Putative cis-regulatory elements predict iron deficiency responses in Arabidopsis roots (Plant Physiol.)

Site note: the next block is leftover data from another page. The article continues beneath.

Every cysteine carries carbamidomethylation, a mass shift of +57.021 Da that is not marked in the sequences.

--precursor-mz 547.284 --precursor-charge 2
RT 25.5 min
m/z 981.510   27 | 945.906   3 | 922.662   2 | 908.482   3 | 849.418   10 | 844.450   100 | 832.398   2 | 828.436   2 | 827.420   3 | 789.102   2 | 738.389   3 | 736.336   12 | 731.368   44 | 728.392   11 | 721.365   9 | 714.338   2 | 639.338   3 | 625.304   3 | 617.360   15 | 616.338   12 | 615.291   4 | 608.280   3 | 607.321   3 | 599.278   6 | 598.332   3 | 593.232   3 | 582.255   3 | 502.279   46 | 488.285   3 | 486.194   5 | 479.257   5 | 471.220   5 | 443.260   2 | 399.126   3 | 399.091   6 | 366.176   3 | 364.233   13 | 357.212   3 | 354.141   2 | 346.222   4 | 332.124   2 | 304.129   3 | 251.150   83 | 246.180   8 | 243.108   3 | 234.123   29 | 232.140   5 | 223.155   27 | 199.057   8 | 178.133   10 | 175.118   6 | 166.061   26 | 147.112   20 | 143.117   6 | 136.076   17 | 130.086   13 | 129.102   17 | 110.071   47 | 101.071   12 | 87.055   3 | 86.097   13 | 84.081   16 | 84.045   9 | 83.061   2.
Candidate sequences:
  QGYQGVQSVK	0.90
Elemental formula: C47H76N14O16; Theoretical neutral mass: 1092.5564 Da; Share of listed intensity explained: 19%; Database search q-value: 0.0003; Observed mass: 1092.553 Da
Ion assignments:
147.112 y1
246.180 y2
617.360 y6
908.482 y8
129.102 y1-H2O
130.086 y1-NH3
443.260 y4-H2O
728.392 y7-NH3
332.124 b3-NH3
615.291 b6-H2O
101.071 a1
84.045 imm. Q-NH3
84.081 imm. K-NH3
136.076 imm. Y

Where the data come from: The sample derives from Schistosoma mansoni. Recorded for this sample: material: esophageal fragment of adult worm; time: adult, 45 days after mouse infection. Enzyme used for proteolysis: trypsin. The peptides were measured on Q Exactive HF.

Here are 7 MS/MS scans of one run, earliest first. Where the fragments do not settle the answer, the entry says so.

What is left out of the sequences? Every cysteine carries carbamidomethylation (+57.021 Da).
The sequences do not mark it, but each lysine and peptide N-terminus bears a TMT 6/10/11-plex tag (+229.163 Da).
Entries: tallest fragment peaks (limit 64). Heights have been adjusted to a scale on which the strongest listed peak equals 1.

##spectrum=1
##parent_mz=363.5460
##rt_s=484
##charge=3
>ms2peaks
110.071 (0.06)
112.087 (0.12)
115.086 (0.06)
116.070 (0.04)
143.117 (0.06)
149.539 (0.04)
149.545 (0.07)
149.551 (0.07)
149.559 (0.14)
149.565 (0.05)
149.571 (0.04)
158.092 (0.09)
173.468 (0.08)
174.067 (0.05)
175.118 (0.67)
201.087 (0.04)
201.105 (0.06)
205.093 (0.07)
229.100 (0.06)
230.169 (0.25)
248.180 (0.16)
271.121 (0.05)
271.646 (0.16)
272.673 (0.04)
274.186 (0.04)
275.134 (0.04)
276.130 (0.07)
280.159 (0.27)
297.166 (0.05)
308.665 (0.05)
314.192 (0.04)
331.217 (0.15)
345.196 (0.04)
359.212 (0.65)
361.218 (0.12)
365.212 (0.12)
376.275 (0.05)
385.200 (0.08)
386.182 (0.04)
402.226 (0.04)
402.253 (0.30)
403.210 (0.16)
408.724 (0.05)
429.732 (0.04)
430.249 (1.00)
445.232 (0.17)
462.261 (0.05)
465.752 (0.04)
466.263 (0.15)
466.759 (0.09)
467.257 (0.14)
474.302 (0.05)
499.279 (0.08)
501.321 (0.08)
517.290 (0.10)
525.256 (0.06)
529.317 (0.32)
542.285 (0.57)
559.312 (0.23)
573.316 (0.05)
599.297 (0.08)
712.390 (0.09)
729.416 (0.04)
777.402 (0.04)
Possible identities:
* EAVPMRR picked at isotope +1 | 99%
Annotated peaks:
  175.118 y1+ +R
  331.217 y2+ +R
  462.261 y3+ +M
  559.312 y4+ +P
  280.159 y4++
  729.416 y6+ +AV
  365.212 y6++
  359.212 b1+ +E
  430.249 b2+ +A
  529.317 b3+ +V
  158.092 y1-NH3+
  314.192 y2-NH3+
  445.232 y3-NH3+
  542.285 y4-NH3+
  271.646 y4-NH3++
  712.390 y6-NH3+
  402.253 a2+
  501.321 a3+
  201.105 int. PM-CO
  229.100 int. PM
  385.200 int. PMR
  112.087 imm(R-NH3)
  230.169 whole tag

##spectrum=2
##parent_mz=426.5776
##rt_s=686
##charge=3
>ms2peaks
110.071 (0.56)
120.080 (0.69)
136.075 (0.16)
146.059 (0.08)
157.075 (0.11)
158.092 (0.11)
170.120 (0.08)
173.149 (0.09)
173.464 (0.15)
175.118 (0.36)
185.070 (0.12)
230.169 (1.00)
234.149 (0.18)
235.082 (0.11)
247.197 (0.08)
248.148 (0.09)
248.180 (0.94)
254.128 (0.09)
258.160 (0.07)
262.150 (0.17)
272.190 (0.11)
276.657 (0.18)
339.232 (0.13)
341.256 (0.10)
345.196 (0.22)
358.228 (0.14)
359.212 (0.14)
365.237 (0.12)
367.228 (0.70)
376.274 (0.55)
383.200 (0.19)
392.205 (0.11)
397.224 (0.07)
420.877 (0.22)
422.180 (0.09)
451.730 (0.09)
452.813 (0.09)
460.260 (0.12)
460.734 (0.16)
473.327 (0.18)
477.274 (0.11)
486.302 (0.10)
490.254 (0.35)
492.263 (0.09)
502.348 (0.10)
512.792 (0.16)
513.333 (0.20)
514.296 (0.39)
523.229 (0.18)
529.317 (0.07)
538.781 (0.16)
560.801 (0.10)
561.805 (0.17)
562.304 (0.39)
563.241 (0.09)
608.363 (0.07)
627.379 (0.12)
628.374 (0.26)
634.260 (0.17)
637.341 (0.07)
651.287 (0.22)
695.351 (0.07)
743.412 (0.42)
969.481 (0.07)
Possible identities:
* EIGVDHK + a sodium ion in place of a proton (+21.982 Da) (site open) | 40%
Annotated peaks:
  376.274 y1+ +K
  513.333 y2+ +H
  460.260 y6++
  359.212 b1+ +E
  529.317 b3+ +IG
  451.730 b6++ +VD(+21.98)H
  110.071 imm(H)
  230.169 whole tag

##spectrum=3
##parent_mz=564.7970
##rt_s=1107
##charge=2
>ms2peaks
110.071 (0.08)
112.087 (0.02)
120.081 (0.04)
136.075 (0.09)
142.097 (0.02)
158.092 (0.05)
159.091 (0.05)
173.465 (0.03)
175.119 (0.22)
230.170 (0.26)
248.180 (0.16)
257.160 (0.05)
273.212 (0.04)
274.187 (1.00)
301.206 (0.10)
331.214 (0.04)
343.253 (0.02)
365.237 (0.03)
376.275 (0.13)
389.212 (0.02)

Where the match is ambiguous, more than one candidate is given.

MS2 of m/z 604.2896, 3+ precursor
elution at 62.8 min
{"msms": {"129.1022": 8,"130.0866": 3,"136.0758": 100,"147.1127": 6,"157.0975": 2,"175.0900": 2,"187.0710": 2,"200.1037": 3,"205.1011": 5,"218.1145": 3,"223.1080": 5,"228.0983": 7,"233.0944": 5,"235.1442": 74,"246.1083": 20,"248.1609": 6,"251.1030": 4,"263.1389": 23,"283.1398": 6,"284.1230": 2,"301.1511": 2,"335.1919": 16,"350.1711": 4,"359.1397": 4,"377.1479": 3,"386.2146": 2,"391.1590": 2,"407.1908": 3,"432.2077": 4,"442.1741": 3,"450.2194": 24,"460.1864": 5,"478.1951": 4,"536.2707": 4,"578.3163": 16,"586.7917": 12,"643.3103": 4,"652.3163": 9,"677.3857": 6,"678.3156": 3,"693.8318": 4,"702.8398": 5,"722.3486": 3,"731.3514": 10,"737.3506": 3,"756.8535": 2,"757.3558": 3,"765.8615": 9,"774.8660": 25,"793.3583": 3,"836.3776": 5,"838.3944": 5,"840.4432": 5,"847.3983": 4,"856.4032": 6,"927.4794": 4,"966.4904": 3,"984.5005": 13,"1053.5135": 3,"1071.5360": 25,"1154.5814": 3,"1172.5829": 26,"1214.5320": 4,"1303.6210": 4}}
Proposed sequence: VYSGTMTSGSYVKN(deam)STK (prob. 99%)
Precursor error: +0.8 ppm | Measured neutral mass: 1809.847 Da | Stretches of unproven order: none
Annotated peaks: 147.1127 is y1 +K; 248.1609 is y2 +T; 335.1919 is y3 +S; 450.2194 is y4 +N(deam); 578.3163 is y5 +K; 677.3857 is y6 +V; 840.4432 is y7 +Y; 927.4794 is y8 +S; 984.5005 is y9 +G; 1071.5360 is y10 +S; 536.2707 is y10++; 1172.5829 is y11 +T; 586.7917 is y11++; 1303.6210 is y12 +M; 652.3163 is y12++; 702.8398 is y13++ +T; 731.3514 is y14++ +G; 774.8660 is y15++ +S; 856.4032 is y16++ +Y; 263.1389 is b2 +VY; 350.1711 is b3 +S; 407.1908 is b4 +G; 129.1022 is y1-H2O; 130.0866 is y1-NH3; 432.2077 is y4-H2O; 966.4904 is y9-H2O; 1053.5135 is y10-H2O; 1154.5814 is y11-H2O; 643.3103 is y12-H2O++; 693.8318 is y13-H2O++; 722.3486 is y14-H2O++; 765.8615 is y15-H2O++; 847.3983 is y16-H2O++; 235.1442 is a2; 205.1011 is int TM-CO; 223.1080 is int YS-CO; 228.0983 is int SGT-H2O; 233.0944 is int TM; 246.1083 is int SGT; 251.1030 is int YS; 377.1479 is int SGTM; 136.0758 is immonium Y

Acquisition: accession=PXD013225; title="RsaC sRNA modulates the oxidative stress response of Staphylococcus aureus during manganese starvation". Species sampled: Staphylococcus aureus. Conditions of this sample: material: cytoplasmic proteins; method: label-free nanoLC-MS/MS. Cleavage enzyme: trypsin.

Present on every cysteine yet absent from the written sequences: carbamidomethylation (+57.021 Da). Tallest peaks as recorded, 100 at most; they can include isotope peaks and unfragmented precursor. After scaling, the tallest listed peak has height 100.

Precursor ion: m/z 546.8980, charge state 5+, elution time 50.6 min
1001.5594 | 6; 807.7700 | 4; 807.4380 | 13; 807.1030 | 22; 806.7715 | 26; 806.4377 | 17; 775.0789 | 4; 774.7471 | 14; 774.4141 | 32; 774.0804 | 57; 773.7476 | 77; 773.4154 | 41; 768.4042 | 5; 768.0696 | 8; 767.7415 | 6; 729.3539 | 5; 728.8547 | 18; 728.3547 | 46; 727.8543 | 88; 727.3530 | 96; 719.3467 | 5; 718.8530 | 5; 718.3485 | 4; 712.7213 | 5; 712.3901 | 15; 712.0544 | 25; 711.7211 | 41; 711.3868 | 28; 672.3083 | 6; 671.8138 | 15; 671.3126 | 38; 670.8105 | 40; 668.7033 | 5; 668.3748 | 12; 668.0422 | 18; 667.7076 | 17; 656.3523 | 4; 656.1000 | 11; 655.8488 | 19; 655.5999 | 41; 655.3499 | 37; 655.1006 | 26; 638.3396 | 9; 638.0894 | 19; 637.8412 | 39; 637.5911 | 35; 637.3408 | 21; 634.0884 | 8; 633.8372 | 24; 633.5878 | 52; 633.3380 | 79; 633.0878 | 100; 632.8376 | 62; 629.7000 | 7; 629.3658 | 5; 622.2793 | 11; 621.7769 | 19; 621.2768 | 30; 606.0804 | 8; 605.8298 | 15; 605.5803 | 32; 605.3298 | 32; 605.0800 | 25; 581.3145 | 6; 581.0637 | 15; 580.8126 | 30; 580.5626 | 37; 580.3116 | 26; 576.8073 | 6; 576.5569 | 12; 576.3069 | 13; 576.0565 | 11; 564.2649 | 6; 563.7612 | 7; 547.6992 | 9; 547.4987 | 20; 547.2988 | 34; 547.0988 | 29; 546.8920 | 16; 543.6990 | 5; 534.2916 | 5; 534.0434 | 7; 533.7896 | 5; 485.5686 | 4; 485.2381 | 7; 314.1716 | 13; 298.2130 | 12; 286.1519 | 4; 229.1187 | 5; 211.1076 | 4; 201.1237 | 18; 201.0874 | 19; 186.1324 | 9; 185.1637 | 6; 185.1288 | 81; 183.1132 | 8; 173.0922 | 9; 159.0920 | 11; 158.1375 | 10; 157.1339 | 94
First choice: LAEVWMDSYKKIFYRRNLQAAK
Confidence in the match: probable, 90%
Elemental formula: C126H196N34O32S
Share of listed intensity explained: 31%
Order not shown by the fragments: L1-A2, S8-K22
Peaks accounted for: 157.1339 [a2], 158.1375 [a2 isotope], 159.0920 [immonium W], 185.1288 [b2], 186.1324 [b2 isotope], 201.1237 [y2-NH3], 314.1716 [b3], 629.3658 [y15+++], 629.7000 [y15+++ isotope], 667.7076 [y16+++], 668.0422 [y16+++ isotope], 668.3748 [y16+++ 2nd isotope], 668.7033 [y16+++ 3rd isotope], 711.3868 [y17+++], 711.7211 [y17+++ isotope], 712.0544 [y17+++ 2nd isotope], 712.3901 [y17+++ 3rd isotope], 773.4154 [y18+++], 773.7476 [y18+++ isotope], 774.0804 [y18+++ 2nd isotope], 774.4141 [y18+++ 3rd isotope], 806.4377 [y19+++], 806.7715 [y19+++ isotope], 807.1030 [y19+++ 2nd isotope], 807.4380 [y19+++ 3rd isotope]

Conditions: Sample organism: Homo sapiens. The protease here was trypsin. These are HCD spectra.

Iron (Fe) is an important micronutrient needed by plants for survival. Plants have evolved a range of morphological, physiological and molecular responses to Fe availability, including the transcriptional regulation of over one thousand genes in response to Fe deficiency (-Fe) in Arabidopsis. However, the cis-regulatory elements (CREs) and their combinations that regulate the adaptive response to -Fe remain largely unknown. Schwarz and colleagues used computational models to identify putative CREs during -Fe. Arabidopsis root transcriptomics and co-expression data were used to identify more than one hundred potential CREs that are indicative of -Fe induced gene expression.  Multiple gene expression data sets were used to define iron deficiency co-expression clusters, and a model for their regulation was developed using a machine learning technique. Common CREs across co-expression clusters were identified and compared to known transcription factor binding motifs. Interestingly, the authors found evidence supporting a role in Arabidopsis for the IDE1 element known to have a role in grasses, which use a different strategy for iron uptake.  Taken together, Schwarz et al. provided a comprehensive source of cis-regulatory information predictive of iron deficiency responsive genes in Arabidopsis roots.  (Summary by Adenike Oyekunle) Plant Physiol. 10.1104/pp.19.00760